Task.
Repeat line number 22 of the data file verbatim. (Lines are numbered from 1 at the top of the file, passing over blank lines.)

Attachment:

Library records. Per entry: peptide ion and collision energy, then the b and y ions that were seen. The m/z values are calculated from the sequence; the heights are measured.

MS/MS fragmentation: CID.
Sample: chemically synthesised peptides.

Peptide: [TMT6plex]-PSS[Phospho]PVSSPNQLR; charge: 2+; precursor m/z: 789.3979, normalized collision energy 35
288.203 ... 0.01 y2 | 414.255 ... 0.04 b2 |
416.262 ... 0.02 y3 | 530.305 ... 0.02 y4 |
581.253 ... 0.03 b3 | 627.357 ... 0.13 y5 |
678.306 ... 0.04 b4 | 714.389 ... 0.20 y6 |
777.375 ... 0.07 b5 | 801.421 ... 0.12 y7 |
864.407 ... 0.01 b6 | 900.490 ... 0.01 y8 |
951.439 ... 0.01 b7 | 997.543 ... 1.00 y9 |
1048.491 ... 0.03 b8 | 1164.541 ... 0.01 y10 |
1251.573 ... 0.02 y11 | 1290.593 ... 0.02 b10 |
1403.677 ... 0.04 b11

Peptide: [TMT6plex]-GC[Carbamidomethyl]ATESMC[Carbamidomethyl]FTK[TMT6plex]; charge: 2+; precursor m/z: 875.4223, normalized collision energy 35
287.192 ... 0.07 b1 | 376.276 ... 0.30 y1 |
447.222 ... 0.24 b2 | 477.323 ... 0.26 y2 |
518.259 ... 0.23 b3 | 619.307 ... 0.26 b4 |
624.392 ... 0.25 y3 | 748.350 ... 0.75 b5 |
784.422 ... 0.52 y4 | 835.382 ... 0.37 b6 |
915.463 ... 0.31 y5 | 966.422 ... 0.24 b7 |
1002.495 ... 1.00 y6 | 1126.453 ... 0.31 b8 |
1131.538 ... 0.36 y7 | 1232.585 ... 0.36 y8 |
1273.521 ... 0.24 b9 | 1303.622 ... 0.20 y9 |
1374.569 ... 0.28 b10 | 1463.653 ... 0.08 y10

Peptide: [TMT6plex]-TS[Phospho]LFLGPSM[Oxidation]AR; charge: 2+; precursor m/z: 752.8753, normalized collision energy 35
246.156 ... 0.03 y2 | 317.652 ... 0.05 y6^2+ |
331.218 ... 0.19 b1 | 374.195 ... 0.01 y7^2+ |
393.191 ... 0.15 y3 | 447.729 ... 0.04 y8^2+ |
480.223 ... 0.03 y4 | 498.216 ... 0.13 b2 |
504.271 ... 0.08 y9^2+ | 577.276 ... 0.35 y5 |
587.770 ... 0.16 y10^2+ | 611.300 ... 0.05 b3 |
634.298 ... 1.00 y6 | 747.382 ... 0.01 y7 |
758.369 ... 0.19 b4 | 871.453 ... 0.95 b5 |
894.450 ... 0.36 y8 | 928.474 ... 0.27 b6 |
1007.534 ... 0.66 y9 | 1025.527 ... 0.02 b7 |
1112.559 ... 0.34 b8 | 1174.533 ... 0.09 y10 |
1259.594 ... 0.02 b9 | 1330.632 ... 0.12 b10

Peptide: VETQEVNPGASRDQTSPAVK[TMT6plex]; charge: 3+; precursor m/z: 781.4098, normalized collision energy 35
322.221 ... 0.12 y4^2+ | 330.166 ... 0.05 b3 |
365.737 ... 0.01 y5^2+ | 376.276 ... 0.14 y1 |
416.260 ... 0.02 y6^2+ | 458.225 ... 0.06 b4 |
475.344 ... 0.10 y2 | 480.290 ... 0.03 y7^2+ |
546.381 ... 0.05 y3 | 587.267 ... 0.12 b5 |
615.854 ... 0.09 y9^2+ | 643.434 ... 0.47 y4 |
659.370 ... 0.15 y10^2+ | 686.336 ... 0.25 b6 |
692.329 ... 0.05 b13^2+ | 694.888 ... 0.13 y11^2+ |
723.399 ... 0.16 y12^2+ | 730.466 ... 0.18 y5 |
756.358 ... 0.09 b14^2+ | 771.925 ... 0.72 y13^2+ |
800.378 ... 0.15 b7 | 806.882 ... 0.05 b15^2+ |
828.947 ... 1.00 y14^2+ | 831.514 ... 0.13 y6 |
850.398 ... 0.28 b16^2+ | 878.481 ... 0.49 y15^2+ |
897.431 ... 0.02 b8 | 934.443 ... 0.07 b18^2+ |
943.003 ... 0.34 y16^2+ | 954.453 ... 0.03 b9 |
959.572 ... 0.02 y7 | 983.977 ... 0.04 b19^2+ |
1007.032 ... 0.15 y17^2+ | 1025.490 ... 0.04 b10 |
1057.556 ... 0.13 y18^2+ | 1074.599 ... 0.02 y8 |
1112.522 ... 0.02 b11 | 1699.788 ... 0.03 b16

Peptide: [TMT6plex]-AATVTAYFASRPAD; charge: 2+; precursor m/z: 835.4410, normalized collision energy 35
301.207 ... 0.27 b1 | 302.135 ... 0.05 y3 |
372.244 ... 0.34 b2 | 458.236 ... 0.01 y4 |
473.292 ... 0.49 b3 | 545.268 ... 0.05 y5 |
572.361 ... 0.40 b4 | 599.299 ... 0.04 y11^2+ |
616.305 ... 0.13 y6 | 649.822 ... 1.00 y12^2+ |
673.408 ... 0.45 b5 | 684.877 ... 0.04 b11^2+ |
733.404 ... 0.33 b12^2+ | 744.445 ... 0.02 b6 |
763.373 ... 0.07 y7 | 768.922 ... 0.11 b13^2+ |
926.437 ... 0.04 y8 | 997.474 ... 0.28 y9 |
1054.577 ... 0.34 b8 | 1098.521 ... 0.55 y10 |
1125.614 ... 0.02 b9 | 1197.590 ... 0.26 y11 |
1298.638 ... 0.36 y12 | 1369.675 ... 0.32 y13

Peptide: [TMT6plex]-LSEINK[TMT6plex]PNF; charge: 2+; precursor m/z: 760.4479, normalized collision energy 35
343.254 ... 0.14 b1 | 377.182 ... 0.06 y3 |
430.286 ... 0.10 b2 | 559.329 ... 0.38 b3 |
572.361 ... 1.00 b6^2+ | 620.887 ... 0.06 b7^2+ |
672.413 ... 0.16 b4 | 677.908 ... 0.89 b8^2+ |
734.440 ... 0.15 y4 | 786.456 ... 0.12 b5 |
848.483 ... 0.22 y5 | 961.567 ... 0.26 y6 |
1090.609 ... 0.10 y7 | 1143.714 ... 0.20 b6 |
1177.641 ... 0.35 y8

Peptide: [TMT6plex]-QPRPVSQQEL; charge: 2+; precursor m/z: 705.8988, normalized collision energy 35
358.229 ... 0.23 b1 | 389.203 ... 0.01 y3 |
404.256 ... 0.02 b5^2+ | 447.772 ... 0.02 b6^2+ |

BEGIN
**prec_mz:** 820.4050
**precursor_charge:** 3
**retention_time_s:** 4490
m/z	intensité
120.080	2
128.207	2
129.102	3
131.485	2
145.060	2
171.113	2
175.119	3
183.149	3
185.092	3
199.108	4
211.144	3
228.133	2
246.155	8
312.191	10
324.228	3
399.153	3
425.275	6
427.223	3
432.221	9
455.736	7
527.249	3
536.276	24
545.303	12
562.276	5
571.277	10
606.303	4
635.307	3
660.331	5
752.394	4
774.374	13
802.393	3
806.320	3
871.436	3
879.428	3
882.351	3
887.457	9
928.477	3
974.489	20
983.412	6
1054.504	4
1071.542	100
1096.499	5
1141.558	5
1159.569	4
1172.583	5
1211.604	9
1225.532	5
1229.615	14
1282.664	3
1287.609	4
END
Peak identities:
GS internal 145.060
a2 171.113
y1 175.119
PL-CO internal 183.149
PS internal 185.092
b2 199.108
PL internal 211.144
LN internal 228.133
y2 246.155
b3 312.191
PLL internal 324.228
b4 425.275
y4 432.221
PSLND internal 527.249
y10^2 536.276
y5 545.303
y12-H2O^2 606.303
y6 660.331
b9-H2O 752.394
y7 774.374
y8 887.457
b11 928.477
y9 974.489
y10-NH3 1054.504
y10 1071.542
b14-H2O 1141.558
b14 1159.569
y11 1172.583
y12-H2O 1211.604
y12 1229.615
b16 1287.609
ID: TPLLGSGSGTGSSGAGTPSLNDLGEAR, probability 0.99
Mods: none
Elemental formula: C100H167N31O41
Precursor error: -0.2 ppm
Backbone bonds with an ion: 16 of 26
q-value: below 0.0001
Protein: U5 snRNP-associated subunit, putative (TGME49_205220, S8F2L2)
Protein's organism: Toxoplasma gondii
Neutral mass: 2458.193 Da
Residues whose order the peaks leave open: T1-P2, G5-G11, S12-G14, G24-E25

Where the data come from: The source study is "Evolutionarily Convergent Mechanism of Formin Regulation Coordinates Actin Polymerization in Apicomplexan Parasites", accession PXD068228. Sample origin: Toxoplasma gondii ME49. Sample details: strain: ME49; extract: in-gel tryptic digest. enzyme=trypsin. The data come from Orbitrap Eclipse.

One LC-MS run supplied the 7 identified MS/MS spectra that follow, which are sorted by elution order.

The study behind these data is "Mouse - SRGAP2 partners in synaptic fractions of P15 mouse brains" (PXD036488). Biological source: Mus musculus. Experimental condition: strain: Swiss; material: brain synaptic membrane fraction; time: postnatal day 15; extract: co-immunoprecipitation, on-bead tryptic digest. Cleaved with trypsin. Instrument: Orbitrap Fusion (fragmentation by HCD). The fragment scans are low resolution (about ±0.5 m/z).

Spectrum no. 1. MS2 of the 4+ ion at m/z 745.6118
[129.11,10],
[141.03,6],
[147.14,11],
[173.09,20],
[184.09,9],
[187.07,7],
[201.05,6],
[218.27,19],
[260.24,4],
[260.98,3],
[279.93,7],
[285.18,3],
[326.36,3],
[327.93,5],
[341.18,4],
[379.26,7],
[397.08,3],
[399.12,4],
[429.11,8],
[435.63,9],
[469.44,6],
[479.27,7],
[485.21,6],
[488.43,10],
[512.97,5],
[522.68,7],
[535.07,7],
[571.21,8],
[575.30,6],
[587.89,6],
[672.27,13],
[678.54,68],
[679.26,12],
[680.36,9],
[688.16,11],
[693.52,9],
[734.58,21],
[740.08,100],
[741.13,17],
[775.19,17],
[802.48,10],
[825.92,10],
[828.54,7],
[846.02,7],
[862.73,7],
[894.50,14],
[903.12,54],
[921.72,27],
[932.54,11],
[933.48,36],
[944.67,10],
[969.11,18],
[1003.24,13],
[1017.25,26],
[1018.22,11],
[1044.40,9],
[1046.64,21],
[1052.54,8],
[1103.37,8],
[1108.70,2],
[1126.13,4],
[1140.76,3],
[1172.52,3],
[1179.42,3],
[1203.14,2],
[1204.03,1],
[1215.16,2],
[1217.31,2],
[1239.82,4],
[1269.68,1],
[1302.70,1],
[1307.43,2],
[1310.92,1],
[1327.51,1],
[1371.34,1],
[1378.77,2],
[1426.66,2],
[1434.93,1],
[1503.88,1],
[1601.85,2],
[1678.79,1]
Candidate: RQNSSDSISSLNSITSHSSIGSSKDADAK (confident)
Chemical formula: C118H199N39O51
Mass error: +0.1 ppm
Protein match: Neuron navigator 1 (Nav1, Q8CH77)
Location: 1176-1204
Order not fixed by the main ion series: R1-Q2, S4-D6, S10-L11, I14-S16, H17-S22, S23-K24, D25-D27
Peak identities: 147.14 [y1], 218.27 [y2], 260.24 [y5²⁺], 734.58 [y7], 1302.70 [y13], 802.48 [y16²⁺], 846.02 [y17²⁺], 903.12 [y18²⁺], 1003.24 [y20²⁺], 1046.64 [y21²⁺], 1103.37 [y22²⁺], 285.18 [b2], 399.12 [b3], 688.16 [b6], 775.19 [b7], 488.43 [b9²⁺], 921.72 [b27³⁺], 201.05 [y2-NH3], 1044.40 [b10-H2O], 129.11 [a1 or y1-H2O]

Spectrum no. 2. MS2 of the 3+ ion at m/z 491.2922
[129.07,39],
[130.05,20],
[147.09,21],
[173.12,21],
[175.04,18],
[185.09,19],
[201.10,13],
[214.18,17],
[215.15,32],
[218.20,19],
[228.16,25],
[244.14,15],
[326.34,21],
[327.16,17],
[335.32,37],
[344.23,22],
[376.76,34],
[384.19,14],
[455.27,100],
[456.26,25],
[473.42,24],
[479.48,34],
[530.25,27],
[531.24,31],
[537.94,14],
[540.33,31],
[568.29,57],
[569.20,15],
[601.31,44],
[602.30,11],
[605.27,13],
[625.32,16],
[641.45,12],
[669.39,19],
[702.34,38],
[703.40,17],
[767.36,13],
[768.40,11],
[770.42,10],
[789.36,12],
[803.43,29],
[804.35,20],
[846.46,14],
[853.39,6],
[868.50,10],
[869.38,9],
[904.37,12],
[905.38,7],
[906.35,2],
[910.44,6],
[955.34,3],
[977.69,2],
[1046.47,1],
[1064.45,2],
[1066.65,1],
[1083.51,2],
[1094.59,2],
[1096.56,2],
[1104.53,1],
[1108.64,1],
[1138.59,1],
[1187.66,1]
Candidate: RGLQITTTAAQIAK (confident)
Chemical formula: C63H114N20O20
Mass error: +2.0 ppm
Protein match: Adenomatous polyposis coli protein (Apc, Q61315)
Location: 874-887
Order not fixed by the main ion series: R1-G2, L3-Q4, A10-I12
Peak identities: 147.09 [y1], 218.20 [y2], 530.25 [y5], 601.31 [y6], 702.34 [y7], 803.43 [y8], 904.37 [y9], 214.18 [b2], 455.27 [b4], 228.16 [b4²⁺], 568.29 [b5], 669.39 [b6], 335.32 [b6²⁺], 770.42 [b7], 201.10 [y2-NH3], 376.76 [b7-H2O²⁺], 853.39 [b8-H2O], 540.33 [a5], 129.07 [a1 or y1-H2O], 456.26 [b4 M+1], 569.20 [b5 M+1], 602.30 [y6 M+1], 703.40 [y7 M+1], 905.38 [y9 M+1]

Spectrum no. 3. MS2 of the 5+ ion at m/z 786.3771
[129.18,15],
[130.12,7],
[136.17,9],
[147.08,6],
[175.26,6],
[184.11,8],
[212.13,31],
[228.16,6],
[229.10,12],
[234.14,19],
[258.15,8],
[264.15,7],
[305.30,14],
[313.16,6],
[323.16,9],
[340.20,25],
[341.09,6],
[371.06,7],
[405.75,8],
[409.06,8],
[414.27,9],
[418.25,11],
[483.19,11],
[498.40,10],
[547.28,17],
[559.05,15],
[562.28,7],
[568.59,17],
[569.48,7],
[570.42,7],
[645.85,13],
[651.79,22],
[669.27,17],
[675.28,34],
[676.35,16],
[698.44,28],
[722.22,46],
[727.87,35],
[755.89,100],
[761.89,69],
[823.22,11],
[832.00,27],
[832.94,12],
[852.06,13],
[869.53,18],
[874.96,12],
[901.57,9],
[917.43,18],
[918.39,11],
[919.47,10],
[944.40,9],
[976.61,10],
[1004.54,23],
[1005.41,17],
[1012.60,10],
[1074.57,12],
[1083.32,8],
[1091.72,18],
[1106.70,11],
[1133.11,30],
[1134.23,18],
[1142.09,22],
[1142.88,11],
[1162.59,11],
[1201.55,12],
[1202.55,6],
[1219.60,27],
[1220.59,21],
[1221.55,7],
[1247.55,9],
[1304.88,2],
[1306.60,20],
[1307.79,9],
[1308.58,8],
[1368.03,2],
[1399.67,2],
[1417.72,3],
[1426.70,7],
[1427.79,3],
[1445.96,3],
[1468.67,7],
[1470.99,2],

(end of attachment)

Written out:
1002.495 ... 1.00 y6 | 1126.453 ... 0.31 b8 |